The new concept of neuroplasticity helps one recognize the aptness of Shankara's description of the relationship between brain, awareness and consciousness. Although for some years science argued that mind was a result of the brain, experiments on animals and humans have now shown the brain as being a tool of consciousness. The brain can actually be shaped by how we direct our awareness; it is not only shaped by genetics.

Neuroplasticity means the brain is not totally 'hardwired' from birth. We can, ourselves, affect the conditioning of the brain and nervous system at a molecular level because new areas of the brain can be assigned to new perceptual or motor tasks by repeating an activity for a long time. For this neuroplasticity to happen in experimental situations, however, sustained awareness or attention is indispensable. And we should note that for yoga sadhana or for meditation to 'happen', sustained awareness or attention is also indispensable.

Sharon Begley refers to Mike Merzenich's experiments in 1996 with monkeys who received repeated stimulation of their fingertips while music was played.*2 Some monkeys were taught to pay attention to music, some to the tactile sensation. As a result, different parts of the brain developed, with an expansion up to three times, either in the auditory cortex or in the somatosensory cortex, according to where attention was trained. Such experiments prove that one's attention directly affects the activities of the neurons in the brain, resulting in physical changes in the structure and capability of the nervous system. Her assertion that we therefore 'choose' from moment to moment what the ongoing form of our own mind will be is an interesting scientific validation of the teaching of Buddha, Shankara, and the living gurus of today.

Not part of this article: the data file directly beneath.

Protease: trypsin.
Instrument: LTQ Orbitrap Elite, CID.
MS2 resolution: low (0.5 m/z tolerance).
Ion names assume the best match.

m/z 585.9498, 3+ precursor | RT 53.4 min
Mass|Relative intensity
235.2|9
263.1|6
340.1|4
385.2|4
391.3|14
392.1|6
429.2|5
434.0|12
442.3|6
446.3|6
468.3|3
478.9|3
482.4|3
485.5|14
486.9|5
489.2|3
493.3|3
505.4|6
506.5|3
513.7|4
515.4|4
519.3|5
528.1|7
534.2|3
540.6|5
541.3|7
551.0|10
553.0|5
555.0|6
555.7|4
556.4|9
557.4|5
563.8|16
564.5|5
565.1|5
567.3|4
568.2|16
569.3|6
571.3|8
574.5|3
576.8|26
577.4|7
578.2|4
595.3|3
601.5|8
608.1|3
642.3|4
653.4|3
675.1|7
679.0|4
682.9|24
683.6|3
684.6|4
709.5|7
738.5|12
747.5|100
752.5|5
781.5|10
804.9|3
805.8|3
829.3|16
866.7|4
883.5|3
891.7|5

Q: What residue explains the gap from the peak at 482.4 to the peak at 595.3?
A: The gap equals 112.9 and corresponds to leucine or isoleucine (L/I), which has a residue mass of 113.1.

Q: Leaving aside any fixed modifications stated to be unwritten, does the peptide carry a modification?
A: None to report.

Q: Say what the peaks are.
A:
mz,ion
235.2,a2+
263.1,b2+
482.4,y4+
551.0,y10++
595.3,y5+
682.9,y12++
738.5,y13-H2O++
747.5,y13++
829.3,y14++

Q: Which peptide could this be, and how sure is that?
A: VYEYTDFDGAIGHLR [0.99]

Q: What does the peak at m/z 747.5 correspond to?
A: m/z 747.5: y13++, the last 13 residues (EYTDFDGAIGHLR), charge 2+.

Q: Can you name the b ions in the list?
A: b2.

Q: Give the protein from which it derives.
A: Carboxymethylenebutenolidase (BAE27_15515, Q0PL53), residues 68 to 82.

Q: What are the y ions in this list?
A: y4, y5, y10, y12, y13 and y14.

It gives new insight into why Patanjali stressed abhyasa, extended unbroken practice for a long time, with respect (attention), and why Shankara placed such emphasis on the need for nididhyasana, the relentless repetition of the practice of meditation.

The recognition of neuroplasticity focuses attention on the need to leave the once-accepted hypothesis that the brain creates consciousness or mind, and demonstrates that it is a reciprocal process, or even the other way round. If the brain is like a laptop, consciousness is like the internet. The brain is controlled by physical-electrical circuits, enclosed by DNA and conditioning, but the number of dendrites, and the myelin sheathing which speeds up some neuronal channels and affects our habit patterns, moods, perceptions and responses is shaped by life experiences. So, new software and motherboards can be added, and one can download from an ever-expanding source: consciousness.

The 'discovery' of neuronal plasticity can be used to argue that the personality is mechanical, but the core identity can witness the personality inherited, the conditioning received, the breakdown of it and its evolution – even, it is claimed by adepts – through death and rebirth.


1. Oliver Sacks, Awakenings, Picador, Pan, London, UK, rev ed 1991, p. xxviii–xxvix

2. Sharon Begley, Train Your Mind, Change Your Brain, Ballentine Books, New York, USA, 2007, pp. 158 & 159